Facing dangerous levels of warming, Europe aspires to achieve a net-zero carbon economy by 2050. The oil and gas industry want us to believe natural gas can play a constructive role in this green energy future. And right now, these companies are lining up behind the idea that European Union policymakers should invest heavily in new incentives for hydrogen as a way to store and deliver energy for transport and the electric system.
Hydrogen separated from water using renewable electricity — so called ‘green hydrogen’ — might be economically viable someday. But for now, the cheapest way to make hydrogen is by converting natural gas. Natural gas is a major source of carbon dioxide emissions; it also consists mostly of methane, which is itself a greenhouse pollutant, with over 80 times the near-term warming power of carbon dioxide.
When it comes to climate change and achieving a net-zero carbon future, natural gas solves nothing unless both carbon dioxide and methane emissions associated with its production, distribution and use are fully controlled. Opening up a whole new market for converting gas to hydrogen without clearly establishing how those emissions will be dealt with would only make a serious problem much worse.
The European Commission recently released two major energy policy strategies in which methane and role of natural gas are at issue.
Two new strategies
First is the Commission’s sweeping Sector Integration strategy, which brings together all elements of the energy puzzle — utilities, buildings, industry and transport — under a single, unified framework designed to replace fossil fuels with energy efficiency and renewable electricity. Where direct electrification or renewables aren’t feasible, the plan would look to other solutions, including hydrogen.
The second new strategy provides a detailed vision for hydrogen, describing it as “essential” to meeting the 2050 carbon neutrality goal and EU obligations under the Paris Agreement. It will be administered by a Hydrogen Alliance committee (whose board is stacked with oil and gas executives). The stakes behind the plan are hardly trivial: an estimated €180-470 billion in new EU hydrogen production capacity, and hundreds of millions more to adapt end-use capabilities.
The Commission strategy draws careful distinction between “clean” or “renewable” versus fossil-based hydrogen, and notes the high life cycle greenhouse emissions of hydrogen made from gas. Yet the document contains only a single passing reference to methane — suggesting that a crucial piece of the climate equation has not yet received the attention it demands.
The EU methane strategy
Fortunately, as the hydrogen strategy notes, the Commission is expected to release a new methane strategy in the fall. Getting these rules right is an absolute prerequisite before any hydrogen subsidies can possibly move forward. Which is precisely why nonprofits, investors and even forward-thinking companies within the industry itself have called for methane emissions limits for all gas sold in the EU market.
In May, European oil and gas producers joined EDF and others on a set of recommendations for limiting methane emissions from the gas supply. Major institutional investors representing $4.5 trillion in assets under management followed up with a call for ambitious and aligned EU methane policies, adding that standards must be backed by robust emissions measurement and accounting practices. Meanwhile, a broad group of environmental nonprofits organized through Climate Action Network Europe has issued a common call or decisive action.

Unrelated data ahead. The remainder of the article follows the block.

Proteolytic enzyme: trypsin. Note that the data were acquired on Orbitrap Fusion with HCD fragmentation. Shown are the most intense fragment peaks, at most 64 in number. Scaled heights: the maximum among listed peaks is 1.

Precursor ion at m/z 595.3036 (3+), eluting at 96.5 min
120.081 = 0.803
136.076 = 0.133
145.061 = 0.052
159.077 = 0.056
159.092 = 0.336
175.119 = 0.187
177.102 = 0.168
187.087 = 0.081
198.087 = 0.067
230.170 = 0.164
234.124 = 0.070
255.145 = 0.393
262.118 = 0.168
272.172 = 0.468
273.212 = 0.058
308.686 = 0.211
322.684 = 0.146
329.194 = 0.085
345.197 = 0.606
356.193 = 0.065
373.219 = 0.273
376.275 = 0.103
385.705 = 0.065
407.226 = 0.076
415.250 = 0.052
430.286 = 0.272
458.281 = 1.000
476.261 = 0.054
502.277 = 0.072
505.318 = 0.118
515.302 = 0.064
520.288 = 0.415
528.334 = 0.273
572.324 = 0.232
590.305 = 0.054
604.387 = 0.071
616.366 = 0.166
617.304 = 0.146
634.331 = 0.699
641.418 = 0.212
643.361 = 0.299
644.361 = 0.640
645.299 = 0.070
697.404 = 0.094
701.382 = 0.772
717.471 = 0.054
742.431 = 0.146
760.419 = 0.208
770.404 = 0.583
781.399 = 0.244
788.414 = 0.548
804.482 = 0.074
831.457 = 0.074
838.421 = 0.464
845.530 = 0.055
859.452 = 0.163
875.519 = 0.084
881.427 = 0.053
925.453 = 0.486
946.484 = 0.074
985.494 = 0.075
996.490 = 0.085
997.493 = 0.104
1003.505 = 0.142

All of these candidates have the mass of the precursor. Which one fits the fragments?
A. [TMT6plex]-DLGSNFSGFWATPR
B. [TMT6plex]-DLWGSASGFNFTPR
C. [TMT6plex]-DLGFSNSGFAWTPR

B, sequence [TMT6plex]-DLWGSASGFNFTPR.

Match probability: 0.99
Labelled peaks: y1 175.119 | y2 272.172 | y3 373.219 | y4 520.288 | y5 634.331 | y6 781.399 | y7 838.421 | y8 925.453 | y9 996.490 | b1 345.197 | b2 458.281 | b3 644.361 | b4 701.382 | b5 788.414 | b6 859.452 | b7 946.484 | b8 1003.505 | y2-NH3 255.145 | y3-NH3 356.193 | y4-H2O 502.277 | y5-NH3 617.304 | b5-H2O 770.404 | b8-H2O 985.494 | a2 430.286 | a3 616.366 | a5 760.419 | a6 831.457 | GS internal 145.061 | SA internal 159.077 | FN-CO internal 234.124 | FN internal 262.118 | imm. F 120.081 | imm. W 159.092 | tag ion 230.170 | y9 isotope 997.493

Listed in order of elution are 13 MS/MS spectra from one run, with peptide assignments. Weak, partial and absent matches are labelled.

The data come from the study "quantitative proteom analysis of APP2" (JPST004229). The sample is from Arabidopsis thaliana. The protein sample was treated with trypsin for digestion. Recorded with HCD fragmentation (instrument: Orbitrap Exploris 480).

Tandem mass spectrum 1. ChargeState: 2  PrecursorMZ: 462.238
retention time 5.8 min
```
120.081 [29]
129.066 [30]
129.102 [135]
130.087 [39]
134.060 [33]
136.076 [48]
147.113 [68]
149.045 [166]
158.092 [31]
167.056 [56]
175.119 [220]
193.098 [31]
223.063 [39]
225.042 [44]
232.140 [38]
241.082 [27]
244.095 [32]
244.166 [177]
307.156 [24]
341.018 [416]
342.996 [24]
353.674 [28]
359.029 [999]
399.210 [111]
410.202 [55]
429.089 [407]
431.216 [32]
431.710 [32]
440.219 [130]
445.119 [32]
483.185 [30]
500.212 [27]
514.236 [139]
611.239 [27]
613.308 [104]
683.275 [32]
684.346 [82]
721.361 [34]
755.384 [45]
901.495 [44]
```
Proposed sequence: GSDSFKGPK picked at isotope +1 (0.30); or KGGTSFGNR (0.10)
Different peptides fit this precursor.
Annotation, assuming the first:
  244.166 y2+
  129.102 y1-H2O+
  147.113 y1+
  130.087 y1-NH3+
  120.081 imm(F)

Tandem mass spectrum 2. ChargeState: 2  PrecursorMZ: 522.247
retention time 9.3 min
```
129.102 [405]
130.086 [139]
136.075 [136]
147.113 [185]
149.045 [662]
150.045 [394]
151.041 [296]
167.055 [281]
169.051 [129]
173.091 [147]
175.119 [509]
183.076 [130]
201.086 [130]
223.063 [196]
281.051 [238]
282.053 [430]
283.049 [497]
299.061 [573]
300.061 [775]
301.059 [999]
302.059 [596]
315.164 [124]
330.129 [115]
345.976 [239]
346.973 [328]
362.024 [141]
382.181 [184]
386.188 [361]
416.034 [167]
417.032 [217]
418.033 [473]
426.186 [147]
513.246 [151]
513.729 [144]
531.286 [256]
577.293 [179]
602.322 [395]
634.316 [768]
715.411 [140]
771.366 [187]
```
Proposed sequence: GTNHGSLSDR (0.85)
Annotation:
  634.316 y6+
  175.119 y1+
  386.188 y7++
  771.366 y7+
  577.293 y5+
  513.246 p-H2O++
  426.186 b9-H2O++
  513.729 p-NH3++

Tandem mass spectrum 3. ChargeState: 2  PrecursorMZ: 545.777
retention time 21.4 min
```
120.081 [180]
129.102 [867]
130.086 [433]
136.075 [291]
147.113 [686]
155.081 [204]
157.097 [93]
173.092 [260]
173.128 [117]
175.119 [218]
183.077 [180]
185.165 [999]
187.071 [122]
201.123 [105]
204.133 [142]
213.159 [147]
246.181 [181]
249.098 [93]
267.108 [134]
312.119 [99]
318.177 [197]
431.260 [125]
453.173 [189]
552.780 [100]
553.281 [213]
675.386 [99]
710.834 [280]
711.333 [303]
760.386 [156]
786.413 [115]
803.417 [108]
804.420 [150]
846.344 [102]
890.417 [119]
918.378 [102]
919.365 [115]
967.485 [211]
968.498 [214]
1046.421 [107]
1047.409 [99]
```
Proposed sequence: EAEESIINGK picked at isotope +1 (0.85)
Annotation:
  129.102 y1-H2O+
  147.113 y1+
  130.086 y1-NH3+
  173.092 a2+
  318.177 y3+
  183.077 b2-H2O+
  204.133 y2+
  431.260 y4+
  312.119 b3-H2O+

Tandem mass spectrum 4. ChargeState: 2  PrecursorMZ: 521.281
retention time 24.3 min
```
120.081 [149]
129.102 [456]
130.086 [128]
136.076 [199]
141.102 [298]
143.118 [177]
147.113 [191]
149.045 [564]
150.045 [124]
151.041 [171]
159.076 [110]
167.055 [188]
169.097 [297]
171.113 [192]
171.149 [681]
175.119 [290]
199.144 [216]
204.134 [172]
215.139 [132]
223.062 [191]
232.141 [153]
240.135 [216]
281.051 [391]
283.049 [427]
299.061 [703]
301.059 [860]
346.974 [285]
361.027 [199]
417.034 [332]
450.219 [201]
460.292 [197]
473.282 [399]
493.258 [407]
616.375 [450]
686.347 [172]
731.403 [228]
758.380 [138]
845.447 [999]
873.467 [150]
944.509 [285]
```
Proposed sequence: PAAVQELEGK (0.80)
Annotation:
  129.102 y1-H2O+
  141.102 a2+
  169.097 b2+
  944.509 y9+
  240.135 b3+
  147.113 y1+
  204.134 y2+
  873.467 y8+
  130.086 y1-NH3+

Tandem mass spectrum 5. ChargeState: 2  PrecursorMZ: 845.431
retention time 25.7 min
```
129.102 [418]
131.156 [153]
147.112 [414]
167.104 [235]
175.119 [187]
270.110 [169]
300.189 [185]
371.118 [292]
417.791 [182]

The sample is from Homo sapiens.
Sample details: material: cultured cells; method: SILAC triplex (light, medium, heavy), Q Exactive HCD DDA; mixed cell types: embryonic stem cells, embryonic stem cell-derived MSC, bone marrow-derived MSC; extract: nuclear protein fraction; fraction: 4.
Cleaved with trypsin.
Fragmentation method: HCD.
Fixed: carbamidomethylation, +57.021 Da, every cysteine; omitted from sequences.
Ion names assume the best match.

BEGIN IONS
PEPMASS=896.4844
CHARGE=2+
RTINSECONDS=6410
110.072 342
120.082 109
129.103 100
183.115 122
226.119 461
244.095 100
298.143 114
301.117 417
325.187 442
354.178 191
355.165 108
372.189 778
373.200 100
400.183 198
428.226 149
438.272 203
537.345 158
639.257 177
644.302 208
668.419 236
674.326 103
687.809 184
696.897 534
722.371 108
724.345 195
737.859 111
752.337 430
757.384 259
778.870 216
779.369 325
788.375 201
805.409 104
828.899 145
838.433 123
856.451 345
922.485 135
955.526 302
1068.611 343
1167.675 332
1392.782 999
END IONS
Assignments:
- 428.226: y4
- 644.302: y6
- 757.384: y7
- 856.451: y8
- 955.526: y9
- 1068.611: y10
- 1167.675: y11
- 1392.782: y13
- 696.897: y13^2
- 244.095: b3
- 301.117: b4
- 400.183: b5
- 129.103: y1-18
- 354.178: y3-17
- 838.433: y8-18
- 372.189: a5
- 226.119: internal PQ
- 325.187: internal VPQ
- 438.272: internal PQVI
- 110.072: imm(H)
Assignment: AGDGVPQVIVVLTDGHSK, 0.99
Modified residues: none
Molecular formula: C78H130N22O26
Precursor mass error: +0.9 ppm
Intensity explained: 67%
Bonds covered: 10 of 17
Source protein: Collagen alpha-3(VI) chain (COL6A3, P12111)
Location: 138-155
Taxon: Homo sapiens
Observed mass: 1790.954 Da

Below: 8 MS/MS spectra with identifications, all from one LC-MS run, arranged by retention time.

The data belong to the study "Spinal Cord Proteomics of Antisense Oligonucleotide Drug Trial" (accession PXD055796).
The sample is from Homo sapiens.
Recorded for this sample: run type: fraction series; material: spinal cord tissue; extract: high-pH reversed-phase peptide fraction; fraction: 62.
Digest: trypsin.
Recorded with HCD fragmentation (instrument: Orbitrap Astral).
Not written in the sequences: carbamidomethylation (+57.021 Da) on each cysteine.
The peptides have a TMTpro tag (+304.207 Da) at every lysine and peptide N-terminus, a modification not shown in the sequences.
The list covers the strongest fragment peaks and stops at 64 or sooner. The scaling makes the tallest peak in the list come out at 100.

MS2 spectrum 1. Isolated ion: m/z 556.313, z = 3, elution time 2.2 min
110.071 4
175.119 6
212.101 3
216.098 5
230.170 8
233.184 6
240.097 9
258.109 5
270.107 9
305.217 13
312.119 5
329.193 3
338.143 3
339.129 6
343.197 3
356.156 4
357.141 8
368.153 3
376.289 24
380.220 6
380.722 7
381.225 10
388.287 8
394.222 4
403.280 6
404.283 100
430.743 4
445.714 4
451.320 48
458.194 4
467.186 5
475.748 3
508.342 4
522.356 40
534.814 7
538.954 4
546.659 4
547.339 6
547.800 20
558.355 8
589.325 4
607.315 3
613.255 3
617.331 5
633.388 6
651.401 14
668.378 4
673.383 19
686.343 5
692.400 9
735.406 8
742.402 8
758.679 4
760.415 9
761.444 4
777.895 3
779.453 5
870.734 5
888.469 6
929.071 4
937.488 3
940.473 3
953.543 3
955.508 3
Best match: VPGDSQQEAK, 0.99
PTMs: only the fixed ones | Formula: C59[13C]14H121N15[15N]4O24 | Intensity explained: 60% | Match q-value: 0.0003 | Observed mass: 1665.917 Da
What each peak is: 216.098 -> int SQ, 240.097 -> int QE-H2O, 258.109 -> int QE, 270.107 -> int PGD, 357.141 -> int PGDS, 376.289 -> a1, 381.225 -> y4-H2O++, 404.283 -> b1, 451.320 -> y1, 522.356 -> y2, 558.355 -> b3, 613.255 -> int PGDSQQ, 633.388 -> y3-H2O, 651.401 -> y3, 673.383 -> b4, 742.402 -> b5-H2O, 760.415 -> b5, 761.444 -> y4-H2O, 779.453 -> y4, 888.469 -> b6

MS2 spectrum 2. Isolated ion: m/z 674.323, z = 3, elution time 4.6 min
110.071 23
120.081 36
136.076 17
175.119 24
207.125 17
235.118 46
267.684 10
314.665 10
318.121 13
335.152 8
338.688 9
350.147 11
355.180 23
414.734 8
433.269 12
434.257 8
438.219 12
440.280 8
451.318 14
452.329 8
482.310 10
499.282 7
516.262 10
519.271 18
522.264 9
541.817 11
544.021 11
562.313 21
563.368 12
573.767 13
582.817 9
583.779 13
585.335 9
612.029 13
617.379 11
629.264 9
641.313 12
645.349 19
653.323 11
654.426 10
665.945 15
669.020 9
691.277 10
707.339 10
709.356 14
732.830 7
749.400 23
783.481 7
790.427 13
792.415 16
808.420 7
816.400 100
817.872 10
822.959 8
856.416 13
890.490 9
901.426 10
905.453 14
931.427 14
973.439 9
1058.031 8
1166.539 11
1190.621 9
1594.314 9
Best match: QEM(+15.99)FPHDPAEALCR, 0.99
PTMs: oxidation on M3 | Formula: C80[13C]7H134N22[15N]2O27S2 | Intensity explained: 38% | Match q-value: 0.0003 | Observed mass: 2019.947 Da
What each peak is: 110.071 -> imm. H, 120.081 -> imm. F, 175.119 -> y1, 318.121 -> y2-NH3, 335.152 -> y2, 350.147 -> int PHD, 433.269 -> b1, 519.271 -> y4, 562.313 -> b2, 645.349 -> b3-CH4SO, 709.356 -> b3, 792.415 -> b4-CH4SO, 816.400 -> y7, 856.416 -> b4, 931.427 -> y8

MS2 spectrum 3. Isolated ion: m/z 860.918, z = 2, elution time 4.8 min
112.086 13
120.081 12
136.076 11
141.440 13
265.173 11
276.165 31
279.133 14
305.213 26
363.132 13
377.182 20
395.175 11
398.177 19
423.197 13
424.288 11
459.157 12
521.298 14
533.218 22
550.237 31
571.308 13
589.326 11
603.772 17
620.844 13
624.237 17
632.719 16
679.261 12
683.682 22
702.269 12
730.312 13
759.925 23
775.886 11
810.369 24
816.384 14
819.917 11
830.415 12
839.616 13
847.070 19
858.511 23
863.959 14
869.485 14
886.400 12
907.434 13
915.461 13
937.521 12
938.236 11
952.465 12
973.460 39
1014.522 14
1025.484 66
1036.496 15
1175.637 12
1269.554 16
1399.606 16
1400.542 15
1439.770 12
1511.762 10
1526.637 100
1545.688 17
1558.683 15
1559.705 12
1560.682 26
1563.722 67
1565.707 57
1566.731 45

Top European producers like Shell, BP, Equinor, ENI, TOTAL and Repsol have pledged to reduce the amount of methane coming from their supply chains. Some companies have supported methane regulations in Europe and elsewhere. Some are making progress on emissions accounting and disclosure. But as a whole, the industry still has a long way to go to make good on their promises.
That has not stopped many of these same producers from enthusiastically promoting new hydrogen subsidies and talking up their role in a climate-neutral world. These subsides, of course, would be a valuable lifeline for an industry that is betting its immediate future on natural gas and struggling to find its footing in a net-zero carbon future.
Strong EU methane standards are the only way to make sure companies deliver the emission reductions we need — and to which they have committed — before opening up a brand new market for natural gas that could, if not properly managed, make problems worse instead of better.
Europe’s duty to lead
Hydrogen as an energy resource at a commercial scale remains an untested concept (and there are many skeptics). It is perfectly reasonable to explore all possible zero-carbon technologies today, because tomorrow we are going to need every option we can get. However, it doesn’t make sense to subsidize companies to develop hydrogen, with all its challenges, when they have yet to solve a problem they can already fix using proven, low-cost measures at their disposal right now. At the very least, one should be conditional on the other.
As the largest market for internationally traded gas, Europe has both the leverage and responsibility to lead on methane. As the bloc lays down the most ambitious international climate goals via the European Green Deal, action on methane emissions is essential to meeting Europe’s decarbonization targets.
In the legislation that follows, EU and national decision makers must take concrete steps to ensure that oil and gas companies solve their current methane problem before opening up the vast new set of potential challenges associated with large-scale production, transport and storage of hydrogen.